Representative example: borrowing £7,500 over 4 years with a representative APR of 25.4%, an annual interest rate of 25.4% (Fixed) and a deposit of £0.00, the amount payable would be £239.77 per month, with a total cost of credit of £4,008.96 and a total amount payable of £11,508.96
How To Improve Your Credit Score
Just about all of us have a credit score. If you’ve taken out a mobile phone contract, if you have a credit card or if you have any kind of loan, you’ve started to build a credit file.
It’s information that’s added to all the time, and it reflects your credit history. So whenever you apply for any form of new credit, the lender can access this information and use it to work out your suitability to their product.
You can access your credit profile too, and view the exact information that lenders look at when determining suitability. It’s well worth having a look. You may even find that some of the information is wrong – mistakes aren’t all that unusual! So you might be being refused because your credit score is actually inaccurate. Here are a few common examples of credit score mistakes:
- A debt you’ve paid off may be showing as unpaid
- A debt listed doesn’t belong to you
- Someone has stolen your identity – see the tips at the bottom of this page
If you have had any issues in repaying credit in the past, you may find that your credit score has been negatively affected, and you may have ‘bad credit’. This isn’t necessarily a problem, as we work with a number of lenders that specialise in providing bad credit car finance.
Your credit score can change, however, and if you do have bad credit there is no reason that you can’t look to improve this in the future.
What can you do
The first thing is to work through your credit profile and make sure it’s up to date and all details are correct.
- Check that you are registered on the electoral roll at your current address – the Gov.uk website shows you how
- Make sure all of your financial commitments are registered to your current address. That’s everything from mobile phone contracts to credit cards, bank accounts to personal loans
- Close down any accounts you don’t use – store cards are a good example. You are rated on all the credit you’re committed to, even if you don’t use it, so shut down anything you don’t use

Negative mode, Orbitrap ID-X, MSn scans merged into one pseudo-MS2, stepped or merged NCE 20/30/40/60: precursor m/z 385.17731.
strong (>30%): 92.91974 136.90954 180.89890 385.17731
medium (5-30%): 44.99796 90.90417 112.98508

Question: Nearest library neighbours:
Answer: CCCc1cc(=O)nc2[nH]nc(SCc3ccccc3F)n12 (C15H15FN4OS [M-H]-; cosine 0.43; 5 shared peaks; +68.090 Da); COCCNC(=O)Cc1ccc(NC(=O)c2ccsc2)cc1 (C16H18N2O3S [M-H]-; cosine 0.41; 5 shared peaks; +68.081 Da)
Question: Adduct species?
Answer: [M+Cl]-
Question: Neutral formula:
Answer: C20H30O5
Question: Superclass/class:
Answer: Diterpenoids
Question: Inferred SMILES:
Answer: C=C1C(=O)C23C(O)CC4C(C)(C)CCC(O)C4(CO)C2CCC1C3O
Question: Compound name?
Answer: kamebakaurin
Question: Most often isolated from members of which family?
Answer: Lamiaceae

- Don’t apply for credit at the same time with several different lenders. This is a common mistake, and it can raise a red flag with credit providers as they might see you as financially desperate. Remember every application you make are kept on file and become part of your score
- If you keep getting turned down, it’s best to stop applying, because each refusal can count against you. Improve you credit score before you try again, and if you need advice with managing debt try Citizens’ Advice and visit MoneySavingAdvice
- A broker may be your best bet. They’ll carry out a credit check for you, and access different lenders to find one that matches your circumstances, so you don’t get multiple applications and checks recorded on your file
How to improve your score long term
All the above tips will help make your credit score more attractive to lenders, but you can also carry on improving it.
- Think about a pre-paid credit card or one that’s designed for people with low credit scores. Rates may be higher, but if you’re careful how you use it, this kind of card can improve your score over time
- Not having a credit card can lower your score. Applying for one and using it sensibly – paying off the amount you owe each month – will help with your score
- If you’ve never had credit, a mobile phone contract is another way of improving your credit score. So long as the bill is always paid every month, maintaining a phone contract successfully shows up well on your record
- If you’ve had issues with missed payments in the past, try setting up all your repayments as direct debits, so you’re less likely to miss payments in future
- Become a reliable borrower - think carefully and realistically about how much credit you take out. Only borrow what you can really afford to repay every month, don’t let things get out of hand
Identity theft and how to protect yourself
ID theft is a huge problem. Many people don’t even realise that their identity has been stolen until they apply for credit, discovering too late that a criminal has already used their identity to get credit and never paid it back.
So check your score regularly. Keep a close eye on your accounts for transactions you don’t remember making.
Here are some tips on keeping safe:
- Be careful what personal information you share on social media – don’t give out your date of birth for instance
- Don’t use the same password on all of your accounts
- Look out for accounts you don’t remember opening
- Always check your bank account regularly to spot any unusual transactions